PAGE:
She is the presiding deity of Mantralaya and everybody has heard of her. She allowed our beloved Rayaru to construct his Brindavana in Mantralaya.
Rayaru had decided to enter Brindavana in Mantralaya which then was called Mante Sale. This area came under Siddi Masud Khan of Adoni. Venkanna was the Dewan of Adoni province and he was a devotee of Rayaru.
When Rayaru asked Venkanna to allow him to construct a Brindavana, Venkanna’s joy knew no bounds. However, his joy was shortlived when he realised that Manta Sale had already been gifted to a Sufi saint.
Siddi Masud Khan and Dewan Venkanna went into a huddle. They then came up with a solution, They granted alternate land to the Sufi saint and requested him to give up Mante Sale. The saint did so gladly and Rayaru got his wish.
Rayaru told Venkanna that he wanted to enter Brindavana at Mantralaya as this was the place where he as Prahalada had done penance. Rayaru then sought permission from Goddess Manchalamma for constructing his brindavana.
The Goddess readily obliged. She appeared before Rayaru and forecast that this place would be so well-known that devotees would only flock to his temple and no other temple. She also remarked that people would forget her and her temple.
Rayaru then told the Goddess that he would bless devotes only if they saw her first and then had his darshan. Even today, this holds true and devotes are expected to see the Goddess first and then enter the abode of Rayaru.
The Manchalamma temple is situated on the right hand side of the matha. The idol of the goddess is small but beautiful.
She is the presiding deity of Mantralaya.
The fame of Manchalamma increased after the devastating floods that submerged Mantralaya in October 2006.
Many people, including astrologers blamed it on the fact that the Raghavendra Matha authorities had delayed repair and renovation of the Manchalamma Temple. The Goddess had, therefore, taken her revenge.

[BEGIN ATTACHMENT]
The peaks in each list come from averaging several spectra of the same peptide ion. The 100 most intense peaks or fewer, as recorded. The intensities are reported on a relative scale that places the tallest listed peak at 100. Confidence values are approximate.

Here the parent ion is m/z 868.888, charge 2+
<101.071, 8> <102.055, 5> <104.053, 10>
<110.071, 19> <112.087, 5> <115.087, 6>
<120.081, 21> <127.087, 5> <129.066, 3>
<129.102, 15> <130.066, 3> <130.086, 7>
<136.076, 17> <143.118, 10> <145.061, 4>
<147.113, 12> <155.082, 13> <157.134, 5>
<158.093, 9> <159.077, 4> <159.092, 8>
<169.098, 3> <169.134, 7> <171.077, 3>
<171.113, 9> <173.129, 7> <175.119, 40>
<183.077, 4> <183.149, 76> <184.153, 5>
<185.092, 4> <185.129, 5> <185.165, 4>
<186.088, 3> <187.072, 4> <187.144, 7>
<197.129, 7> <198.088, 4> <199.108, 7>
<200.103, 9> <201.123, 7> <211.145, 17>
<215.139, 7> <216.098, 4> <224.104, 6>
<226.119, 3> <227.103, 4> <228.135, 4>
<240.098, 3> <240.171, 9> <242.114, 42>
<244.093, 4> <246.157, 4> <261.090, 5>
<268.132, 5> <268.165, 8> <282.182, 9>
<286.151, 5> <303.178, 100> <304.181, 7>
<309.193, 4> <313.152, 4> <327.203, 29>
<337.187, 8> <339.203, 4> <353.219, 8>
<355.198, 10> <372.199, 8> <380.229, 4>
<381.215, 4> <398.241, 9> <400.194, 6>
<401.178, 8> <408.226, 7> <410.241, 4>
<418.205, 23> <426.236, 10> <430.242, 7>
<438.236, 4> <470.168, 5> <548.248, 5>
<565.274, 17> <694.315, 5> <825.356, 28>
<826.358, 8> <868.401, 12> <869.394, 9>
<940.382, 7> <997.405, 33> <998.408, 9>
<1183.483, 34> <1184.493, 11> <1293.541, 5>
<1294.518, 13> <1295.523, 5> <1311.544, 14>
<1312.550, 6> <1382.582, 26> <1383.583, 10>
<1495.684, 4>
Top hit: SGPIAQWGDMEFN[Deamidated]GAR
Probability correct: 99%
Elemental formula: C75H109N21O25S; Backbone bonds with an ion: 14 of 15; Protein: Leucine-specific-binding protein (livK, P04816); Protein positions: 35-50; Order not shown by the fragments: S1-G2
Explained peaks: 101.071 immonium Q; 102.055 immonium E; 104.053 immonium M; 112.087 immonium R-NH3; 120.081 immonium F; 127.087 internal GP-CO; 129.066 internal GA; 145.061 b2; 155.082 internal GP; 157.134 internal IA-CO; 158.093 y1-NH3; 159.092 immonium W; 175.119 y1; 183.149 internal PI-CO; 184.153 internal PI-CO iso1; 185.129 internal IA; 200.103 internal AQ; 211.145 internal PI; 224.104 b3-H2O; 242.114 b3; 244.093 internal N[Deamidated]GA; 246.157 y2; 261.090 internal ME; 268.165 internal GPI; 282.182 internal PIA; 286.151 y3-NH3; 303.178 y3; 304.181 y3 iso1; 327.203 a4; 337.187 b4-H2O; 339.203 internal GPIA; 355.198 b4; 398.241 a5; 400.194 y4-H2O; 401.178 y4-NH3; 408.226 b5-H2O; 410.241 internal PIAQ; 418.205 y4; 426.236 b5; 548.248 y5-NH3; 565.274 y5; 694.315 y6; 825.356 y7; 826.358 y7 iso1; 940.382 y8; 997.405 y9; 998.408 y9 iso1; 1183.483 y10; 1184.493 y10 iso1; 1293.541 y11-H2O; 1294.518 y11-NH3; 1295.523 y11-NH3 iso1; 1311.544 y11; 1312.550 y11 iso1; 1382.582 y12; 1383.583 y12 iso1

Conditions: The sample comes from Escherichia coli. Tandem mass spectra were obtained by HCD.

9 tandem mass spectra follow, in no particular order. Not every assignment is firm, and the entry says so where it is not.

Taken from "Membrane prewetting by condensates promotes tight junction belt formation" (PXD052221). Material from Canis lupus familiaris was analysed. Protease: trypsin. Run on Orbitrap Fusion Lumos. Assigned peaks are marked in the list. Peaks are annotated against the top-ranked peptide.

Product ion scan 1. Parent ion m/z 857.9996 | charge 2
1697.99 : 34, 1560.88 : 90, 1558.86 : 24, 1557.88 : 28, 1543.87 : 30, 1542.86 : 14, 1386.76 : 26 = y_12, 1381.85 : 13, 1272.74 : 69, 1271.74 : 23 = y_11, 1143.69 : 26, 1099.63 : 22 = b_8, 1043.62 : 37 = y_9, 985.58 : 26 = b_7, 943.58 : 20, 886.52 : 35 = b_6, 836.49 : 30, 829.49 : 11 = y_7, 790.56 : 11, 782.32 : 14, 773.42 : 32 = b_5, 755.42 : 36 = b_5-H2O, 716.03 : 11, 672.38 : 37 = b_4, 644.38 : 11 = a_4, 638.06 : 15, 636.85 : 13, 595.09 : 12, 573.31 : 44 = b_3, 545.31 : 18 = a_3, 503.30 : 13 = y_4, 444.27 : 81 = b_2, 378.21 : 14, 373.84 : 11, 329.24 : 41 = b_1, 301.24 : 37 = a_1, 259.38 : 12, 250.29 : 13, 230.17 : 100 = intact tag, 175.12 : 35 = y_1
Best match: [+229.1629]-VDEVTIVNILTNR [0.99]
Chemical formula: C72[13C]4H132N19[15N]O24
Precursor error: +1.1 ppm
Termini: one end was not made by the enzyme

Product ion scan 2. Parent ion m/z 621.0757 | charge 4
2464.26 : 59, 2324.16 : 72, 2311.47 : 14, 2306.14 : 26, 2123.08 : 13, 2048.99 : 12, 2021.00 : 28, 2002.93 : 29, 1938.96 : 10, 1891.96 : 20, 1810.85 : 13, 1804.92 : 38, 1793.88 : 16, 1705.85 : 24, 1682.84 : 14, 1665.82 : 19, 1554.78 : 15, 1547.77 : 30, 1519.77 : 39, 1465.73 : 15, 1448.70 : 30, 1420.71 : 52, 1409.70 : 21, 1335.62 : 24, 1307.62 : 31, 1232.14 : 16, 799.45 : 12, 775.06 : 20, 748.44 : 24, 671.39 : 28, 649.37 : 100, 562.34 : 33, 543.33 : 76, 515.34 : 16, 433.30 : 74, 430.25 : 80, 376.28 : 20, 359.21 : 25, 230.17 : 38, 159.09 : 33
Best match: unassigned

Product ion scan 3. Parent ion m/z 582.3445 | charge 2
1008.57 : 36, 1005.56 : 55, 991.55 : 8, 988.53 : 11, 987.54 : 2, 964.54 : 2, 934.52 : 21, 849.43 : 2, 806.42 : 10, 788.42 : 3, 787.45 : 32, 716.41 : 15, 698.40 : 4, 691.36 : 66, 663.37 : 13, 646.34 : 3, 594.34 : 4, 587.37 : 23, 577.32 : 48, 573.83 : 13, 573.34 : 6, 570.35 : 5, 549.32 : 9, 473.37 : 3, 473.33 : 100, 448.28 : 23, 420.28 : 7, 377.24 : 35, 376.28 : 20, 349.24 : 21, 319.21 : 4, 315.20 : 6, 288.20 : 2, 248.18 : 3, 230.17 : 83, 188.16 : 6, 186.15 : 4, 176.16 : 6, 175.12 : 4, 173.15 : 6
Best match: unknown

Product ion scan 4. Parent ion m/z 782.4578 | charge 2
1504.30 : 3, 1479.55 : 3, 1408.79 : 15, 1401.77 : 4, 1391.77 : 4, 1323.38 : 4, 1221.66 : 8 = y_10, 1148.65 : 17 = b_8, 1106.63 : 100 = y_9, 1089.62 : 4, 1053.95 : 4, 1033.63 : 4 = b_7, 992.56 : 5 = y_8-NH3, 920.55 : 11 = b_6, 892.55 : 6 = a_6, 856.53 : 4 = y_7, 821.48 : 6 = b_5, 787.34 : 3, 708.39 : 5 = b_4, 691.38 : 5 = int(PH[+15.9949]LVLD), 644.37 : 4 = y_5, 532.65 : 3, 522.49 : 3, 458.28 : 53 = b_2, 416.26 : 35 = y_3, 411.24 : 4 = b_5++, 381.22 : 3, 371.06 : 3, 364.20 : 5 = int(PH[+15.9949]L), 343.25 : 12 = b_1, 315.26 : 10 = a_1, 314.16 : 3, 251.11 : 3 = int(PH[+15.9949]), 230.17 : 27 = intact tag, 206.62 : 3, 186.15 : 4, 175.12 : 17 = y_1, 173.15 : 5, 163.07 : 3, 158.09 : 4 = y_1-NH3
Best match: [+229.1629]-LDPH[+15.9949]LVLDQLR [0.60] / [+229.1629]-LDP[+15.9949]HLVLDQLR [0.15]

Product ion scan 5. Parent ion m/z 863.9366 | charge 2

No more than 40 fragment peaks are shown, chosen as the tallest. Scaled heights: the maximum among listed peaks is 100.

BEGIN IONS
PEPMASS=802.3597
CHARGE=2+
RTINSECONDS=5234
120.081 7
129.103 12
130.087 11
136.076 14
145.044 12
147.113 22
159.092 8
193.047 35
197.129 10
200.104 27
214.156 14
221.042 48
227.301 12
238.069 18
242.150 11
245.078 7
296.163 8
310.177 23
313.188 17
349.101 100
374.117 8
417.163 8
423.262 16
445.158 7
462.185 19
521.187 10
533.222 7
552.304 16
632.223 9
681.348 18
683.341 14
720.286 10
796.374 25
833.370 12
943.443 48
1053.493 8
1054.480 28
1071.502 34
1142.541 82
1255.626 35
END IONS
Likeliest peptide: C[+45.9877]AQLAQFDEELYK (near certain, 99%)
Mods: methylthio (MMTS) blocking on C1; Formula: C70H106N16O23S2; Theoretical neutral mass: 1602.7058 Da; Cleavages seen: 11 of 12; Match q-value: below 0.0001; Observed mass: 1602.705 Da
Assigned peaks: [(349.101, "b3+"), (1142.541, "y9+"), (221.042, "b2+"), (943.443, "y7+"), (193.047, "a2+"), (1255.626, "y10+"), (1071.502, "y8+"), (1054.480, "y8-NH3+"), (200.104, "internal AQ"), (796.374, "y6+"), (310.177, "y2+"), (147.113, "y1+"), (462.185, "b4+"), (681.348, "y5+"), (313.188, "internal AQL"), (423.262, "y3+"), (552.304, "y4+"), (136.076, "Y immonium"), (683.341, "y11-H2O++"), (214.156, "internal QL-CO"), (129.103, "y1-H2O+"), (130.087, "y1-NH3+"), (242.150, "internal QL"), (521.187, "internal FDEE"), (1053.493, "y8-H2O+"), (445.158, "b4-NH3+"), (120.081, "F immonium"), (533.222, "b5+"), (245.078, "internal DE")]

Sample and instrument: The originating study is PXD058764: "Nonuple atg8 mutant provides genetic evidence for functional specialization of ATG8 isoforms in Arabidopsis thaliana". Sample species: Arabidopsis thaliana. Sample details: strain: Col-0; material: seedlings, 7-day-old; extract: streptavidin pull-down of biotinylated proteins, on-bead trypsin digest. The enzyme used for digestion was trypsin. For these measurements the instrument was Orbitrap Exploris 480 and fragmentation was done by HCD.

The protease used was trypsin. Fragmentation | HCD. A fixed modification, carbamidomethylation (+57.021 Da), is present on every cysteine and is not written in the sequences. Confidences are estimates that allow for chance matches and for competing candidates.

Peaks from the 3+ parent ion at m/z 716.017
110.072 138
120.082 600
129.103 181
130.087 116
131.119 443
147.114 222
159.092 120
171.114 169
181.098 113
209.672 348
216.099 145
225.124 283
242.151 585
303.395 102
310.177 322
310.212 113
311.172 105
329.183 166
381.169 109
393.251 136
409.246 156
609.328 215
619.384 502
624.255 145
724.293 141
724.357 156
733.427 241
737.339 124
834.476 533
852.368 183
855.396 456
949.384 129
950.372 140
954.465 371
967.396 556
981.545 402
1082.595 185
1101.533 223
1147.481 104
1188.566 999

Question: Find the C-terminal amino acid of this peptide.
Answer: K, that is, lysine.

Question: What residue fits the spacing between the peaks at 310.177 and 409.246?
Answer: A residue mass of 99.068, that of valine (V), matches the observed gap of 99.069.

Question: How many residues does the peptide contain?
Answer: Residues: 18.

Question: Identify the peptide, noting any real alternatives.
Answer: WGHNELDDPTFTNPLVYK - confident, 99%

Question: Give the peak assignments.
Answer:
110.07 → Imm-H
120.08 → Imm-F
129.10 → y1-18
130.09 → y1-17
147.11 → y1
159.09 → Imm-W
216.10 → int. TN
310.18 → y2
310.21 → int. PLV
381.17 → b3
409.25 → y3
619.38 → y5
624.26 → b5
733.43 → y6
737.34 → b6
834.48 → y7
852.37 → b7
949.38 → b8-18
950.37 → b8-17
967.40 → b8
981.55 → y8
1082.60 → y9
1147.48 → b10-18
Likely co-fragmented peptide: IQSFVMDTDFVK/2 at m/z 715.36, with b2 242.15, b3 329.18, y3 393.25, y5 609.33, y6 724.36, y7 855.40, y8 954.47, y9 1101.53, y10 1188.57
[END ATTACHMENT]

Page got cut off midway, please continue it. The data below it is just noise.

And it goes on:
The floods had wiped out almost the entire Mantralaya except the Venkataramanaswamy Temple atop a small hillock in Mantralaya village. All the shops, boarding houses and guest houses, dormitory and even the math was submerged.
If this could be the religious reason, the scientific reason is that the tributaries of the Tungabhadra discharged so much water that the levels of Tungabhadra rose dangerously in Kurnool district (where Mantralaya is located) and other places including Hampi.
When I checked the water discharge levels of the Tungabhadra Dam, I found that when the floods came calling, the dam had discharged between one lakh cusecs and 1.49 lakh cusecs during the first week of October 2009. Incidentally,over some weeks during earlier years, the authorities had discharged more than 2 lakhs cusecs.
The Tungabhadra Board, the interstate body comprising of officials from Karnataka and Andhra Pradesh, which monitors discharges from the TB dam in Hospet, would normally notify the local authorities an district administration of low lying areas in the case of heavy discharges. But no such warning was issued.
Several smaller rivers and tributaries of the Tungabhadra such as Hagari (also known as Vedavati), Hirehalla and Narihalla discharged heavy amounts of water, leading to flooding.
The areas of Bellary, Siriguppa and Hagari had received very heavy rainfall and they had led to enormous water flow into the tributaries.
The Hagari joins Tungabhadra near Hachcholli in Siruguppa taluk in Bellary district. Waters from Koppal and Raichur districts also drained into the Tungabhadra, aggravating the flood situation.
Though there was not much loss of human life in Mantralaya, several heads of cattle and the temple elephant died. More importantly, several priceless works, some dating back to the time of Rayaru, were destroyed.
Whatever be the reason, it still remains a mystery as to why the Tungabhadra overflowed that year only. Such a spectacle had never been seen in the history of Mantralaya and perhaps never will.
Today, the temple of Manchalamma is spruced up and it houses a new building.